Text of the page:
Belarus is often called Europe’s last dictatorship, and its president, Alexander Lukashenko, heads an authoritarian government that’s highly reliant on Russia. He also kicked out the U.S. ambassador more than 10 years ago. In other words, it’s just about the last place you might expect to see a U.S. Secretary of State. And yet, there Mike Pompeo was earlier this month. The question is, why?
The Kremlin sees Belarus, just to the north of Ukraine and on Russia’s western border, as firmly in its sphere of influence, and Russian President Vladimir Putin has angled to tighten the two states’ already-tight bonds—sowing fears that he aims to claim it as part of Russia itself.
For much of the country’s short history, its relationship with the U.S. has been quite bad. The U.S. sanctioned Belarus in 2006 after an election that the State Department called “neither free nor fair.” And in 2008, the country expelled the U.S. ambassador and capped the number of diplomats allowed there at five.
Then Putin invaded Ukraine. And a delicate diplomatic dance began—one that continued over two American administrations, headed by presidents with extremely different attitudes towards Putin. (The Belarusian Ministry of Foreign Affairs did not respond to a request for comment for this story.)
According to multiple current and former U.S. officials, Lukashenko responded to Russia’s annexation of the Crimean Peninsula by signaling to the U.S. that he wanted closer ties. Michael Carpenter, who worked on Eurasia policy as Deputy Assistant Secretary of Defense during the Obama administration, told The Daily Beast that Lukashenko sent the message loud and clear when the two of them had a two-hour meeting in March 2016.
“We spent almost half of it talking about Ukraine,” Carpenter said. “It was just very apparent to me at the time that this was a huge preoccupation for him, that he was very worried about the implications of what that meant for his own country.”
In the years since then, the Belarussians have kept signaling to the U.S. that they want a warmer relationship. And Americans have signaled back. One senior State Department official said Wess Mitchell—assistant secretary of state for European and Eurasian Affairs from 2017 to 2019—made clear to the Belarusians that things could change. The official said Mitchell’s involvement was like a hinge: If Belarus was serious, he communicated, then the U.S. was serious too. During the Trump administration, a battery of senior officials went to Minsk to meet with officials there, including Mitchell, Under Secretary of State for Political Affairs David Hale, and then-National Security Advisor John Bolton.
For years, per one former U.S. official, the U.S. government had seen Belarus as a lost cause.
“We took for granted that Belarus was going to be frozen in time as a Soviet theme park,” the former official said—adding that the last several years proved that assumption wrong.
The appearance in Minsk by Bolton—a very open Russia hawk—was especially notable.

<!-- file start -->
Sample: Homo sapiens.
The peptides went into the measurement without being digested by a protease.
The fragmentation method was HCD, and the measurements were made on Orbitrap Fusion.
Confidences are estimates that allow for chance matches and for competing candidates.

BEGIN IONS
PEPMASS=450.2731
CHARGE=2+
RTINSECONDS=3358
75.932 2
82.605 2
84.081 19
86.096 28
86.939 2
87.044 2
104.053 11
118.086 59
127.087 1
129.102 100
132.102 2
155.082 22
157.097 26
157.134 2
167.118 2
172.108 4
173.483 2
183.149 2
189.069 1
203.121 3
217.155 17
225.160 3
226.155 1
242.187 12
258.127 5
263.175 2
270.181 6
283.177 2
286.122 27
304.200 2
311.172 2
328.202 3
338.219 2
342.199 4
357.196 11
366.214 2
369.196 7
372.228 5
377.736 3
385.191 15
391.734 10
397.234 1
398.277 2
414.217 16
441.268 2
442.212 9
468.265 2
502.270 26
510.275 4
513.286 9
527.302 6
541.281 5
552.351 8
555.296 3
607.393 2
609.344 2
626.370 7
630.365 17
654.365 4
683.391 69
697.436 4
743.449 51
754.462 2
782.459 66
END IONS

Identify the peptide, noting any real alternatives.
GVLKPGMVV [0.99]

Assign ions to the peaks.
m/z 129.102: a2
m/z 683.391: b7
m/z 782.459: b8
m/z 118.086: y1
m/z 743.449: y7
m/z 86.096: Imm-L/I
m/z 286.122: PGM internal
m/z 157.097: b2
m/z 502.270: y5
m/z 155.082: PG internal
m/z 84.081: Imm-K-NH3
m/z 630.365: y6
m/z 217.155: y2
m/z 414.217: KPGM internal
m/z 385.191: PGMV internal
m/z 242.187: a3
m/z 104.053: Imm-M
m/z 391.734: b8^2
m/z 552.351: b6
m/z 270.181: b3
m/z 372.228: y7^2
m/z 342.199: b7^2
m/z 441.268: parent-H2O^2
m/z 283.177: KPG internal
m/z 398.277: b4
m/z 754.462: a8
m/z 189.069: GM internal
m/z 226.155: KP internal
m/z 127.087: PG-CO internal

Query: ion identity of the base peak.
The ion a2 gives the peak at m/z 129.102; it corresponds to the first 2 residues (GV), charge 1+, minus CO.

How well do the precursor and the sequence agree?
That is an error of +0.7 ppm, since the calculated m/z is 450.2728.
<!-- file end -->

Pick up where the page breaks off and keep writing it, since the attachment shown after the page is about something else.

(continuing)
“From my view, Bolton was there precisely to address concerns about Russian aggression,” said Jonathan Katz, who oversaw U.S. assistance to Belarus at USAID under the Obama administration.
In 2017 and 2018, there were substantial quiet conversations between U.S. and Belarussian officials, according to two congressional aides familiar with the Trump administration’s policy toward the former Soviet republic. They signaled they feared for their own viability as a nation in the face of potential Russian incursions, per the aides. In 2017, Lukashenko invited American officials to observe major Russian military exercises held there––a move that impressed the Hill. And in January 2019, the Belarussians lifted a cap on how many American diplomats can work in the country. One State official said they expect the number of diplomats there to double by 2021.
And over the last year, per the Hill aides, Belarussian officials have reached out to Congress about efforts to warm the relationship.
The efforts culminated in a historic visit to Belarus earlier this month by Secretary of State Mike Pompeo. The State officials said Belarus’s state oil company signed a framework agreement with a North Dakota oil trading firm to buy up to 18 million barrels of U.S. oil in 2020. The deal didn’t include details and may not come to fruition. But it sent a signal to the Kremlin: Belarus doesn’t want Russia to be its one-stop-shop for energy.
The Kremlin’s response, per the two senior State officials, was predictable: an onslaught of disinformation about the trip and its significance (“Netizens Implicate Mike Pompeo in Fresh Anti-Belarus ‘Extortion Scheme’ Before Historic Minsk Trip,” blared one headline on the Kremlin-controlled Sputnik News).
Moscow’s apparent irritation wasn’t surprising. While President Donald Trump and Putin are famously chummy, the Trump administration’s policies have often been borderline hostile towards the Kremlin. The Belarus overtures, meanwhile, are of a piece with the administration’s national security strategy, which calls for focusing on competition with great powers including Russia and China. The former U.S. official said the Belarus outreach isn’t an outlier. Throughout Eastern Europe, the Caucasus, and the Balkans, the U.S. is pushing back on Russian influence in similar ways, the official said.
“It’s not lost on the leaders in Minsk that they potentially in the very near term face a similar type of situation to that Ukraine has faced,” Katz said, “and I think this is changing the calculation even of an aged authoritarian who’s been in power several decades.”